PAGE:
When one of the Pharisees invited Jesus to have dinner with him, he went to the Pharisee's house and reclined at the table. A woman in that town who lived a sinful life learned that Jesus was eating at the Pharisee's house, so she came there with an alabaster jar of perfume. As she stood behind him at his feet weeping, she began to wet his feet with her tears. Then she wiped them with her hair, kissed them and poured perfume on them. When the Pharisee who had invited him saw this, he said to himself, "If this man were a prophet, he would know who is touching him and what kind of woman she is—that she is a sinner." Jesus answered him, "Simon, I have something to tell you.” "Tell me, teacher," he said. "Two people owed money to a certain moneylender. One owed him five hundred denarii, and the other fifty. Neither of them had the money to pay him back, so he forgave the debts of both. Now which of them will love him more? "Simon replied, "I suppose the one who had the bigger debt forgiven."You have judged correctly," Jesus said. Then he turned toward the woman and said to Simon, "Do you see this woman? I came into your house. You did not give me any water for my feet, but she wet my feet with her tears and wiped them with her hair. You did not give me a kiss, but this woman, from the time I entered, has not stopped kissing my feet. You did not put oil on my head, but she has poured perfume on my feet. Therefore, I tell you, her many sins have been forgiven—as her great love has shown. But whoever has been forgiven little loves little." Then Jesus said to her, "Your sins are forgiven." The other guests began to say among themselves, "Who is this who even forgives sins?” Jesus said to the woman, "Your faith has saved you; go in peace." Lk. 7:36-50
We have to put this story into perspective. Simon was a Pharisee. Pharisees claimed Mosaic authority for their interpretation of Jewish Laws. That would mean Simon would have been undone at the sight of her. He would have been disgusted by her actions. I imagine that he was very irritated that she was even in his house, touching his stuff, and embarrassing him in front of his colleagues. But as a good Pharisee, who wanted to talk to Jesus, what could he do but tolerate her presence? But she keeps making a huge scene. She is crying, letting her hair down, wiping Jesus feet, anointing him with perfume, and carrying on and on. The disdain, the foolishness, the waste! He knew who she was, and he had to have recognized that the perfume she was spilling all over his floor was very expensive. I am sure he was wondering who she stole the perfume from. I can imagine Simon thinking, "What a fool, if she really wanted to live right, she would do it all week like I do. She is just trying to draw attention to herself." This was so offensive to Simon's heart that he began to dismiss Jesus. “He said to himself, "If this man were a prophet, (never mind the son of God) he would know who is touching him and what kind of woman she is—that she is a sinner." Simon's offended heart reduced Jesus to a prophet within minutes. He began to lose faith in who Jesus was, and offense began to rise in his own heart. Didn't Jesus know who this woman was and what she was doing in her life? Why would he let her carry on like this? This is not at all what Simon had planned for the evening. Isn’t this the story that plays out in our lives? We become offended at God because of circumstance and trials or because of things not going as we thought they would or should. We begin to reduce God down to nonexistent or elusive. In Simon's case in Luke, Jesus speaks up and tells Simon the parable about the debtors. He is about to pierce every heart in the room. And here it is, the show of mercy. Jesus shows mercy by giving everyone in that room a moment of reckoning for the true seeker, the truly hungry, and the foolish. Jesus explains to Simon ...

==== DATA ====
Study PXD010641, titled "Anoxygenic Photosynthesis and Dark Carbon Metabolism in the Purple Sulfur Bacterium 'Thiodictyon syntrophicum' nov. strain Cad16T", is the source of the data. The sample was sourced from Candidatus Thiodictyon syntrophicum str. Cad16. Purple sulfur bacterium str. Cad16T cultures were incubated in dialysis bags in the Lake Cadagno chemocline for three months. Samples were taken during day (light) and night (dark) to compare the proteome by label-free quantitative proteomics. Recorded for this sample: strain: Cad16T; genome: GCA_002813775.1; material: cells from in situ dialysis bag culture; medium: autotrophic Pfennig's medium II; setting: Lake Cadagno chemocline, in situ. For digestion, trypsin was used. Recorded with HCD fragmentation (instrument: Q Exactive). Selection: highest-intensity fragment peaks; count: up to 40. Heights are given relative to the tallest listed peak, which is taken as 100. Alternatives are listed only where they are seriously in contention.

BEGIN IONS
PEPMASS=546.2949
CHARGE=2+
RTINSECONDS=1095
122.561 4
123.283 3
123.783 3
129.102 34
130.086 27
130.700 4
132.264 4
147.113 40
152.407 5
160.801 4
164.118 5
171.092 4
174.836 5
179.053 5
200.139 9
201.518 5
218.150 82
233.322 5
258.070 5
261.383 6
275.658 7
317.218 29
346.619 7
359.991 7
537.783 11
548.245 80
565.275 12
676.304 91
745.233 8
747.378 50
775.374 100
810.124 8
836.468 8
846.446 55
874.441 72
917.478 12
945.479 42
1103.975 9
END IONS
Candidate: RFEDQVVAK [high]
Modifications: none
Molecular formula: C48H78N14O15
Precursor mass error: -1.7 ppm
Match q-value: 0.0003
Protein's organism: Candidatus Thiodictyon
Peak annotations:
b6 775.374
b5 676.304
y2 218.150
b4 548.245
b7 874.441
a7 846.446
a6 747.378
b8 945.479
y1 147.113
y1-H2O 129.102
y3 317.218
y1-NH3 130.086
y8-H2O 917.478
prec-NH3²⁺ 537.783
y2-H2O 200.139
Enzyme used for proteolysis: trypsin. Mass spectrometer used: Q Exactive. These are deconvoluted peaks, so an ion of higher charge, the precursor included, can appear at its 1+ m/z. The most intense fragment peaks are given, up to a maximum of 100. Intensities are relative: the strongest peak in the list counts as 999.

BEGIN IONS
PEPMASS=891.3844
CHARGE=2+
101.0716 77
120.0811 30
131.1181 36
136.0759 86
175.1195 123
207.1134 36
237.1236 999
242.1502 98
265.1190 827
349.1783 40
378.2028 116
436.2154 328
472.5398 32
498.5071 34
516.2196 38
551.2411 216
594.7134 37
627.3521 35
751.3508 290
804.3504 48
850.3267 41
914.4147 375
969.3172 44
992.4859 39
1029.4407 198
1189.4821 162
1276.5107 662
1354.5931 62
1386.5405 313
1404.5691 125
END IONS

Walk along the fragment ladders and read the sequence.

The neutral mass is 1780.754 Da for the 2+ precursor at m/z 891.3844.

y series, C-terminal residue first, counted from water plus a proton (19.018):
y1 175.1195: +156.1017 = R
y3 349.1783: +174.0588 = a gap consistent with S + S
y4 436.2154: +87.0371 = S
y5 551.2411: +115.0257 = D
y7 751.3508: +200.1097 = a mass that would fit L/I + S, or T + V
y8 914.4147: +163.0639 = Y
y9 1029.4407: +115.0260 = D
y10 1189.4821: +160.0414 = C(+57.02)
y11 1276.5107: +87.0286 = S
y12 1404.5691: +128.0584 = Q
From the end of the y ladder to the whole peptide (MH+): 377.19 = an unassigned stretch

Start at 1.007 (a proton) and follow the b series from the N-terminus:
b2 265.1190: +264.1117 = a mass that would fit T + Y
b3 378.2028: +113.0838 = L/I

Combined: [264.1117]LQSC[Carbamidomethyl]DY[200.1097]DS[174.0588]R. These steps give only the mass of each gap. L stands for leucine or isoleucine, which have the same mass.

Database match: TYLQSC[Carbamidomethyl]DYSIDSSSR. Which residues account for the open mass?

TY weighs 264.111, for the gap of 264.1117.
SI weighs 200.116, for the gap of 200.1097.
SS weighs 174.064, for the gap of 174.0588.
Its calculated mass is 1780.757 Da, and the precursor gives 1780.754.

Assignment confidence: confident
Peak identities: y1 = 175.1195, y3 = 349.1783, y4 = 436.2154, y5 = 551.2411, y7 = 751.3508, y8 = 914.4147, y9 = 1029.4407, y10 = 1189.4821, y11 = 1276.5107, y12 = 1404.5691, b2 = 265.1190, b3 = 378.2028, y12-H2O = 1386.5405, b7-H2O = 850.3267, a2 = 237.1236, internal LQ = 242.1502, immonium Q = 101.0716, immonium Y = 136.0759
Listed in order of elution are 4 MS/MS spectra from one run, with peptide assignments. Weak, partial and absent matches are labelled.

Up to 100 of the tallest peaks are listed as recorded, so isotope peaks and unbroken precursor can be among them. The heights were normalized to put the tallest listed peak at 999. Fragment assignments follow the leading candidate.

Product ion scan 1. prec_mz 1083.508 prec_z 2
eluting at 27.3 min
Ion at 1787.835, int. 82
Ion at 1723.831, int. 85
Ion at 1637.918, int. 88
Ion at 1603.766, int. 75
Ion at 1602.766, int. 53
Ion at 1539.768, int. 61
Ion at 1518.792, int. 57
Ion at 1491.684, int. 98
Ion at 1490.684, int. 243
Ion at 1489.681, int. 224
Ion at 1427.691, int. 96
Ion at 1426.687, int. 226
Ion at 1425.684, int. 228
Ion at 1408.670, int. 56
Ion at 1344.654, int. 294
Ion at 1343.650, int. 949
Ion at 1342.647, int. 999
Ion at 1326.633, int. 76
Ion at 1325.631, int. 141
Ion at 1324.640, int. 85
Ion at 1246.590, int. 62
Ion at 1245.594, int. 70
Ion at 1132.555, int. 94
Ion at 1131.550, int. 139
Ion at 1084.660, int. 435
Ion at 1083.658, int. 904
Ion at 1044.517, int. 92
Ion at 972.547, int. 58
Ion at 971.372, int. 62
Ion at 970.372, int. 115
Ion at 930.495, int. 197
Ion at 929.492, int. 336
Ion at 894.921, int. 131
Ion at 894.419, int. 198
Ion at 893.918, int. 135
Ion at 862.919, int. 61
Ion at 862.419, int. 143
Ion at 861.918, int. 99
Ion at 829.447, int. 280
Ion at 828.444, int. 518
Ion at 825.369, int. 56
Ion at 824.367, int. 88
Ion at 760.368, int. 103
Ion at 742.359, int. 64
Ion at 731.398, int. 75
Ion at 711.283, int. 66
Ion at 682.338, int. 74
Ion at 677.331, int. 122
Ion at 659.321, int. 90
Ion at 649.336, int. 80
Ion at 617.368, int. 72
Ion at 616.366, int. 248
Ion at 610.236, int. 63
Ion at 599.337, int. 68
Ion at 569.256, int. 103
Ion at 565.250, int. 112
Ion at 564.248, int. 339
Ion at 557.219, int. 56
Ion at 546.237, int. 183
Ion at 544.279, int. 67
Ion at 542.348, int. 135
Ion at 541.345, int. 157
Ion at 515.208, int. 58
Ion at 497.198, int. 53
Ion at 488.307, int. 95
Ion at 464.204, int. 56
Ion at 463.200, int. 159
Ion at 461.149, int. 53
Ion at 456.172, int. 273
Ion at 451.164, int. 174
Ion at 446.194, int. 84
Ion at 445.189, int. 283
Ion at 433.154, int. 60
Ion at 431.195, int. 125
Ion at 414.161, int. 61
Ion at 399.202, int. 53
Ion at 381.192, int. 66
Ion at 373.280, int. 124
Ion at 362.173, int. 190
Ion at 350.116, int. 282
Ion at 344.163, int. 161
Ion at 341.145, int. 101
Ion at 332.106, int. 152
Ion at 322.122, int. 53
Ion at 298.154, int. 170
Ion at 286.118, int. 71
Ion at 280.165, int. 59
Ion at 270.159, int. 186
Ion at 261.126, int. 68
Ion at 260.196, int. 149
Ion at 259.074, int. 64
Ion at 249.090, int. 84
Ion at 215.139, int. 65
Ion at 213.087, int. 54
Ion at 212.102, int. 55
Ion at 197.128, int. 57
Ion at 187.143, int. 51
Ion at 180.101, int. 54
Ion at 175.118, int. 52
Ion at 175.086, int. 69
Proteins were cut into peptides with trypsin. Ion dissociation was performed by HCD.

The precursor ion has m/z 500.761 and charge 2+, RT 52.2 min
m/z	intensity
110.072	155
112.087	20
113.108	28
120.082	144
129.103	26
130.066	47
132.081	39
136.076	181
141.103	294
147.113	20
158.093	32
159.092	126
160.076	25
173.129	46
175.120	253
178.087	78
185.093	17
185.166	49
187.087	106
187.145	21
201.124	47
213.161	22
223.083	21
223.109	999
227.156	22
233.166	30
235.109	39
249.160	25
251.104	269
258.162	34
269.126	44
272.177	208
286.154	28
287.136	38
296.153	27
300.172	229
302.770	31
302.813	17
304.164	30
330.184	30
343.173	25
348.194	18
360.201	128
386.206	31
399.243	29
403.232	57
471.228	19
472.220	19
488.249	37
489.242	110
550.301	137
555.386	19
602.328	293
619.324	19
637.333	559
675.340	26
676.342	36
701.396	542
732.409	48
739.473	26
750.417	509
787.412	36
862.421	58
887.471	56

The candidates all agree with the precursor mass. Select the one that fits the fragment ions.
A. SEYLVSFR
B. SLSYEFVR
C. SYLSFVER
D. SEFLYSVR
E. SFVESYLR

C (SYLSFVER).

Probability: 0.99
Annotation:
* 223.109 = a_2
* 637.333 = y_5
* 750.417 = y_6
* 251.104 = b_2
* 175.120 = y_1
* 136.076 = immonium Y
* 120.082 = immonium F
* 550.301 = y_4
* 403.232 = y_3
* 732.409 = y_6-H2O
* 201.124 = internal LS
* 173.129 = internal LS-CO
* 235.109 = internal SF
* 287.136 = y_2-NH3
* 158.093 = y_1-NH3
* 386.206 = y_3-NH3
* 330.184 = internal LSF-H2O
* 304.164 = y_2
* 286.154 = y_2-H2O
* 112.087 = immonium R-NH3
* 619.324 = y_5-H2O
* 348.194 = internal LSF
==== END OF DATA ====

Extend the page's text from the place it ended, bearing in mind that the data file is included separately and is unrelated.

"Two men were in debt to a banker. One owed five hundred silver pieces, the other fifty. Neither of them could pay up, and so the banker canceled both debts. Which of the two would be more grateful?” Simon answered, #I suppose the one who was forgiven the most.” “That"s right,” said Jesus. Then turning to the woman, but speaking to Simon, he said, #Do you see this woman? I came to your home; you provided no water for my feet, but she rained tears on my feet and dried them with her hair. You gave me no greeting, but from the time I arrived she hasn't quit kissing my feet. You provided nothing for freshening up, but she has soothed my feet with perfume. Impressive, isn"t it? She was forgiven many, many sins, and so she is very, very grateful. If the forgiveness is minimal, the gratitude is minimal.” (Luke 7:41-47 MSG)
And then straight to the heart of Simon, amidst all the self-talk and the hardening of his heart, Jesus says, “For this reason I say to you, her sins, which are many, have been forgiven, for she loved much; but he who is forgiven little, loves little." Lk 7:47 No more games, no more parables, just, "Your sins are forgiven". Amazingly, Jesus looks Simon in the eyes and says, "I say to YOU her sins are forgiven". He told him eyeball to eyeball, "I say to you!" He pierced the core of Simon's heart as he comforts the heart of the woman. It was like Jesus cleared the room (like he cleansed the temple Matthew 21:14-16) of religious rhetoric and then showed mercy to the one who was showing mercy. Isn't it so beautiful how Jesus loves to lift up the broken, the addicted, the afflicted, the bound up: oh the beauty of Jesus. Jesus has mercy on someone that, in the eyes of man, does not deserve mercy. But Jesus knows better. Jesus took the situation head on and every person in the room was faced with a question that required an action. "Who is this man?".